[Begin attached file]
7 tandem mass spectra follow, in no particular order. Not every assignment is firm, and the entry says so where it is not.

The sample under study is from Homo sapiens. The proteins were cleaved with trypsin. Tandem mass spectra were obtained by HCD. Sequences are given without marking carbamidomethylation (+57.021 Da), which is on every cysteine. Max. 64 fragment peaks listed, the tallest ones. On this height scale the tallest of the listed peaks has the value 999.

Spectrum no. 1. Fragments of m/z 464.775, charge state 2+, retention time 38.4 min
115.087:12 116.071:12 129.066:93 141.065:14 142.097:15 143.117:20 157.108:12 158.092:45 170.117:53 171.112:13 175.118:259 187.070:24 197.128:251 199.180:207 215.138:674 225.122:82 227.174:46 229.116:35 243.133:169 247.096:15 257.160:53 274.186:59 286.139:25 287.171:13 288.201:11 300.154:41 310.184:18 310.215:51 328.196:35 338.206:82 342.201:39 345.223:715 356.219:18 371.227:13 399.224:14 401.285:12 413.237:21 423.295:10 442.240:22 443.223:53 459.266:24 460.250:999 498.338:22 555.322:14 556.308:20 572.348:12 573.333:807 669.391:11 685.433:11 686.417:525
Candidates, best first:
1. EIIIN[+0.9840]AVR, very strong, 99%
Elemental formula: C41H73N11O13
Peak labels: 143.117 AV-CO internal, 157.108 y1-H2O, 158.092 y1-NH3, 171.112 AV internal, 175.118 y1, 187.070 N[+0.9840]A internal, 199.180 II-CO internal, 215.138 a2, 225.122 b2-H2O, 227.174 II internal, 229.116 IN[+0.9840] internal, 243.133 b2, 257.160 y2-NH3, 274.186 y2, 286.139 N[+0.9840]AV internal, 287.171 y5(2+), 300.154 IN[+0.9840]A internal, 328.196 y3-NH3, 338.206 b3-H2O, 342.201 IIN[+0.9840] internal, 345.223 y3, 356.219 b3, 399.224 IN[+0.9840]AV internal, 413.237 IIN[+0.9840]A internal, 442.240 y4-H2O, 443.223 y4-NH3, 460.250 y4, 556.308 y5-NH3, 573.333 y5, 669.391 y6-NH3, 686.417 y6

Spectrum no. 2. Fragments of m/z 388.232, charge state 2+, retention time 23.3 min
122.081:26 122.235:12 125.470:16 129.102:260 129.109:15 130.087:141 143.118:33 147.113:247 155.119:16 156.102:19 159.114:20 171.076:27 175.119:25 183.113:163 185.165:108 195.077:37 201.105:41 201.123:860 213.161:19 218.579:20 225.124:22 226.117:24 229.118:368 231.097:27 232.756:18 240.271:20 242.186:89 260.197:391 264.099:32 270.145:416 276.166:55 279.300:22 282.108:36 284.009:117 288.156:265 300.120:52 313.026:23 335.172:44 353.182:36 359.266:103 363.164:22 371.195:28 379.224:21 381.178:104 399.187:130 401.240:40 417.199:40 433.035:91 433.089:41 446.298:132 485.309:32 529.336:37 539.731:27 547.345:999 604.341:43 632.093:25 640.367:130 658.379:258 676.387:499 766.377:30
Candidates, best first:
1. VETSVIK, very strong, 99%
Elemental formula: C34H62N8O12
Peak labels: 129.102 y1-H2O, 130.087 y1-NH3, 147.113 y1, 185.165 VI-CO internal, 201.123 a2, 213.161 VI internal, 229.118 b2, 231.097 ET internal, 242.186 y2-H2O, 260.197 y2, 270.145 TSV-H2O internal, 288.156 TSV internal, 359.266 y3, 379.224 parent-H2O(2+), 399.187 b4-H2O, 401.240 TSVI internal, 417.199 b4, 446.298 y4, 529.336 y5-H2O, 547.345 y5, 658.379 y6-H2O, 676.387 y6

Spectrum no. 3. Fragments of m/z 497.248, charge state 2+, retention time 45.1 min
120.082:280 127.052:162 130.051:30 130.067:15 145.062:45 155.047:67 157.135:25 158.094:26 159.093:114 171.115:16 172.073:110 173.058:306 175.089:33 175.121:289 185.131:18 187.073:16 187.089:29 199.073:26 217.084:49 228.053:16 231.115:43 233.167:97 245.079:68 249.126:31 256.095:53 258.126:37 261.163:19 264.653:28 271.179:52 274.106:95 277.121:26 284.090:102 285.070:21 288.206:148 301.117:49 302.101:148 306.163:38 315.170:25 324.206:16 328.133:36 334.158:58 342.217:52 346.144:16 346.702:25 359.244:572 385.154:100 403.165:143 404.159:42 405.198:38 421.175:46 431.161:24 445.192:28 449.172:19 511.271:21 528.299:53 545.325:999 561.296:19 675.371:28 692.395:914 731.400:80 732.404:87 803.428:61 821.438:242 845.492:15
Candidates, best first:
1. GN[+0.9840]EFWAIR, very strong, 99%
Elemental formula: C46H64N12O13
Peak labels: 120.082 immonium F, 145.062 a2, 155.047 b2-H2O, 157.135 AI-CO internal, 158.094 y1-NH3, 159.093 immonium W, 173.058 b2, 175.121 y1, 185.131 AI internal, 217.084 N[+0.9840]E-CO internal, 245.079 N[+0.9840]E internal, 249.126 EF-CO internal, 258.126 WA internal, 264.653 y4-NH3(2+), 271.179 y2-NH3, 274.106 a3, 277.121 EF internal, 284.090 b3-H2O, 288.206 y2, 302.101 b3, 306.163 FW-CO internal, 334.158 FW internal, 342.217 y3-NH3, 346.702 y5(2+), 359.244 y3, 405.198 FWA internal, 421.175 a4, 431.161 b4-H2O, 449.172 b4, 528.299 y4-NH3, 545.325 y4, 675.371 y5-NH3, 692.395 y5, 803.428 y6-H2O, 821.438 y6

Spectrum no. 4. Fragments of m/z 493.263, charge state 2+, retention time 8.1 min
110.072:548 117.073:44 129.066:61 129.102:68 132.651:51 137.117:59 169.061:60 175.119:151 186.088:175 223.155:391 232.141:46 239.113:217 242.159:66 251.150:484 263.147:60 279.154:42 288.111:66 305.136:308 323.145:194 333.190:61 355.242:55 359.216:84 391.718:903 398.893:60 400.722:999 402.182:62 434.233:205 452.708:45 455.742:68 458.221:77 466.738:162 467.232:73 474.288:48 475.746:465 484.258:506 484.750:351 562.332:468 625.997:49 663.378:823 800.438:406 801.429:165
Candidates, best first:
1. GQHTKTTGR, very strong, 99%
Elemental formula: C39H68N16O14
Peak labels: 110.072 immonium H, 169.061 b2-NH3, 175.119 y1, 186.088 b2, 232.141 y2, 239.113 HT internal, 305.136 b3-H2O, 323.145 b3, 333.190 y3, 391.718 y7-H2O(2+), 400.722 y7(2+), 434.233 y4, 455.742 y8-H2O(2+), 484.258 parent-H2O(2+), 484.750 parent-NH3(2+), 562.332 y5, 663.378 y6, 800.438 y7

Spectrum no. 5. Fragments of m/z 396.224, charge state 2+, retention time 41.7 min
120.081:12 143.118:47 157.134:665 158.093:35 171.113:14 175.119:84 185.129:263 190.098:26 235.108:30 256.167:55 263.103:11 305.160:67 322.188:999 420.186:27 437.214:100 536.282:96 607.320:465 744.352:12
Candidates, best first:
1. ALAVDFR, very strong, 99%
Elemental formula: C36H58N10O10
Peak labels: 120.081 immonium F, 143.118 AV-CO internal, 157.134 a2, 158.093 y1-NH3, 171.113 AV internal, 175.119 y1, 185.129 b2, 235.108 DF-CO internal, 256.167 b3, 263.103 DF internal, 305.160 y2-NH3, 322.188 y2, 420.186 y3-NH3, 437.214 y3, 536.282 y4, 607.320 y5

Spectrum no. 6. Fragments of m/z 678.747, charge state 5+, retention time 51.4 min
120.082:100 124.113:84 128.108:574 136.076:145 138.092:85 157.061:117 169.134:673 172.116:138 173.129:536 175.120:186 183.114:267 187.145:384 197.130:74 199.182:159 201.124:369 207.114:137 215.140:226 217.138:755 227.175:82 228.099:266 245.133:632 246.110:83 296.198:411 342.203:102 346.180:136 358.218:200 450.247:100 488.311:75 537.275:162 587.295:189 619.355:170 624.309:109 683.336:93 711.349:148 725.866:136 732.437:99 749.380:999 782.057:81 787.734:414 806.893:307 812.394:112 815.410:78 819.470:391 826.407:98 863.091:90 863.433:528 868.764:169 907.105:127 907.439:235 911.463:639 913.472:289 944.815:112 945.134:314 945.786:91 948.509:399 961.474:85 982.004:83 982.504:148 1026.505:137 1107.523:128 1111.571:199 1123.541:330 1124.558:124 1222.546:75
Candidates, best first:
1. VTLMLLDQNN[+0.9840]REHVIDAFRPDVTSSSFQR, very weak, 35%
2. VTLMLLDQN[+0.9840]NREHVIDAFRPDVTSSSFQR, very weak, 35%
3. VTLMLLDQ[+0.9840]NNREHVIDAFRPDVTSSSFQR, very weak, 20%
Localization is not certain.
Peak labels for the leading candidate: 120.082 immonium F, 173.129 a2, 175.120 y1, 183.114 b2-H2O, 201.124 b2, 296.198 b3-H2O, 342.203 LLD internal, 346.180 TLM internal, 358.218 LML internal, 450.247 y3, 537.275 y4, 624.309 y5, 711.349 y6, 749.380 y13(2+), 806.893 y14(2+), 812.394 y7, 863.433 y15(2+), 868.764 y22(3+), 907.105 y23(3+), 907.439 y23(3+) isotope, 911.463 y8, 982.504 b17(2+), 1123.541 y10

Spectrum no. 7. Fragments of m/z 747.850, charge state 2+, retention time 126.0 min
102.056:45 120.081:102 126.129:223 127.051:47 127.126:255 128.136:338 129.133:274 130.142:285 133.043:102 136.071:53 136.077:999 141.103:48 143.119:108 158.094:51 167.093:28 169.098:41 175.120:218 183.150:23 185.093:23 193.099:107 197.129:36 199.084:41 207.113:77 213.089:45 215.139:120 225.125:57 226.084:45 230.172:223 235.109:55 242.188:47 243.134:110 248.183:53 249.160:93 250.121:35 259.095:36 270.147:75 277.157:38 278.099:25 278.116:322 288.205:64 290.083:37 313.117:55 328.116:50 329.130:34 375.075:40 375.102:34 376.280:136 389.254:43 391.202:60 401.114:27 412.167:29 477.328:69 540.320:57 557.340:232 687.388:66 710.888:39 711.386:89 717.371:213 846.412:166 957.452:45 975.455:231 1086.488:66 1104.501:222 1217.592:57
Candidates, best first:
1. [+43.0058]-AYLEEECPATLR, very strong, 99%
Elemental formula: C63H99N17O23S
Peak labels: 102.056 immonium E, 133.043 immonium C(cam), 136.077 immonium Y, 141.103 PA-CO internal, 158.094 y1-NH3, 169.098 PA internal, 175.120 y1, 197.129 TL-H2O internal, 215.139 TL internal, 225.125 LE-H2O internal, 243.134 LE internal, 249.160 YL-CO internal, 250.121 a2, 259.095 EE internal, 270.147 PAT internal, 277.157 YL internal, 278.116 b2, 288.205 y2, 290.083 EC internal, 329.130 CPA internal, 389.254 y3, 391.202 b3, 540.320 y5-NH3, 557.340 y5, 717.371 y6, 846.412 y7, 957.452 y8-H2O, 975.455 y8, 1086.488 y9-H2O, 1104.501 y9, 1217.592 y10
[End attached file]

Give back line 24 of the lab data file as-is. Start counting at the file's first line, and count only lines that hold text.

1. GQHTKTTGR, very strong, 99%